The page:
For all the supposed friction marking today's media climate, from its morning show wars to sniping opinion commentators and ratings-driven one-upmanship, the biggest headline to come out of Wednesday night's party to honor THR's 35 Most Powerful People in Media is the record number of hugs exchanged between its big-name guests.
Packing into the swank Four Seasons Restaurant's Grill Room in midtown Manhattan, a host of the most major players in broadcast, cable and the web celebrated their inclusion in THR's second annual Power List. Tossing any rivalries aside, the evening featured plenty of newsworthy conversations between titans of news.
After Barbara Walters arrived "casually early," as she gleefully called it, and walked the red carpet, she made her way upstairs to a reserved table along what served as a stage area, joined soon after by Fox News chief Roger Ailes. The pair sat at a packed table for quite a bit of time, engaged in conversation as what would prove to be an unending flow of hors d'oeuvres -- from mini pizzas, tacos and sliders to upscale delights such as quail eggs and caviar -- began to stream from the kitchen.
As the party filled out, the open floor of the restaurant was dotted with big names, such as Fox News' Bill O'Reilly, CBS' Gayle King and Steve Kroft, Arianna Huffington and a cadre of top Huffington Post editors, MSNBC's Joe Scarborough and Mika Brzezinski, ABC's George Stephanopoulos, The New York Times' David Carr and Brian Stelter and talk show host Wendy Williams.
The bar that greeted guests at the entrance of the top floor also proved to be a prime meeting spot, with ABC's Katie Couric being a magnet for reporters and colleagues alike.
Early in the evening, she spent quality time speaking with CBS chief Leslie Moonves, her former boss of five years when she anchored the CBS Evening News. Couric then spoke with THR's Owen Phillips and Marisa Guthrie (who had interviewed Couric for THR's new cover story about Matt Lauer) and later had a substantial chat with Huffington, which drew plenty of photographers.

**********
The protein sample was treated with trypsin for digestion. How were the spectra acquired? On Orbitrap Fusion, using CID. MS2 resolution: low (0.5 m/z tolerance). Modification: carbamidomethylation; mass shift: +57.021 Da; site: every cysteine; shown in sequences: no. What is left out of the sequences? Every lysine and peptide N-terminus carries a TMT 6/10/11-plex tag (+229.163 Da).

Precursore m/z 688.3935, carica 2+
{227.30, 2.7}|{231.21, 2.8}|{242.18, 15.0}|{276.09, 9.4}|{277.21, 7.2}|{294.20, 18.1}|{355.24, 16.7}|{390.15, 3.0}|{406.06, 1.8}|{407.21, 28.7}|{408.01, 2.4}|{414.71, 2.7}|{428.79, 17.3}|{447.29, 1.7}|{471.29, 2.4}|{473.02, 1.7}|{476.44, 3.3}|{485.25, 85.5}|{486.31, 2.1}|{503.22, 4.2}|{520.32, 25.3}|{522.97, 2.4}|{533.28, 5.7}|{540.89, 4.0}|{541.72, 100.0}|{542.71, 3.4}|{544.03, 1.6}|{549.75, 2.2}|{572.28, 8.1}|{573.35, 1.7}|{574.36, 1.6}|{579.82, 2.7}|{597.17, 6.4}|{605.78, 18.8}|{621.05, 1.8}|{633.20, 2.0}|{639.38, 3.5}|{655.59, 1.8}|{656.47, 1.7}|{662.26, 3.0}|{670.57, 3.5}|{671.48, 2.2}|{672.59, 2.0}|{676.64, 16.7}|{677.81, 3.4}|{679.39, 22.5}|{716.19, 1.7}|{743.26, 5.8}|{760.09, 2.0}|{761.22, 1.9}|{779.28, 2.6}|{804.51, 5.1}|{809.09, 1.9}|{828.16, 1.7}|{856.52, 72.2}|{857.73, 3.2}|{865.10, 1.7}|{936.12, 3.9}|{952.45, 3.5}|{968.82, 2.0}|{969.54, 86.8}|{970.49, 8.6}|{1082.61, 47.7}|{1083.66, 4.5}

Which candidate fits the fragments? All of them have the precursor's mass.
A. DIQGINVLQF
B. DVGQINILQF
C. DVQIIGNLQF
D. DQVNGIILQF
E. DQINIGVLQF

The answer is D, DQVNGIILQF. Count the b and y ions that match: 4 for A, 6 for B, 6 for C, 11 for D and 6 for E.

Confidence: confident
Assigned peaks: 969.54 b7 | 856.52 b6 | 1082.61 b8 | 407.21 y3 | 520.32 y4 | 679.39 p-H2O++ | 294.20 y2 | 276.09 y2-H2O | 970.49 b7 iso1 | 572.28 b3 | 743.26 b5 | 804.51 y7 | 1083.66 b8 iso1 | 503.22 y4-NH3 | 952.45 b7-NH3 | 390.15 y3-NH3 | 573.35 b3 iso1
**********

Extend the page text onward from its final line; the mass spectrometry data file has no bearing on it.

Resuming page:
"I think you do have some responsibilities -- to do the best job you can, always, and to uphold certain standards, integrity -- and to be true to yourself," Couric told THR about what being designated one of the most powerful people in media means to her.
After short speeches from THR publisher Lynne Segall and parent company Prometheus Global Media chairman Jimmy Finkelstein, along with a video from THR editorial director Janice Min, CBS News chairman Jeff Fager spoke briefly about longtime 60 Minutes correspondent Mike Wallace, who died Sunday.
"Mike Wallace would have loved this event," Fager said. "Because tomorrow morning, when Steve Kroft and I showed up on the floor of 60 Minutes, he'd say, 'Oh, 35 most powerful? Aren't you just so goddamn special?'" As the audience laughed, Fager continued: "That's the way Mike was. He was relentless, he was in your face, and he never let you forget anything like this. We would have been hearing about this list for the next six months."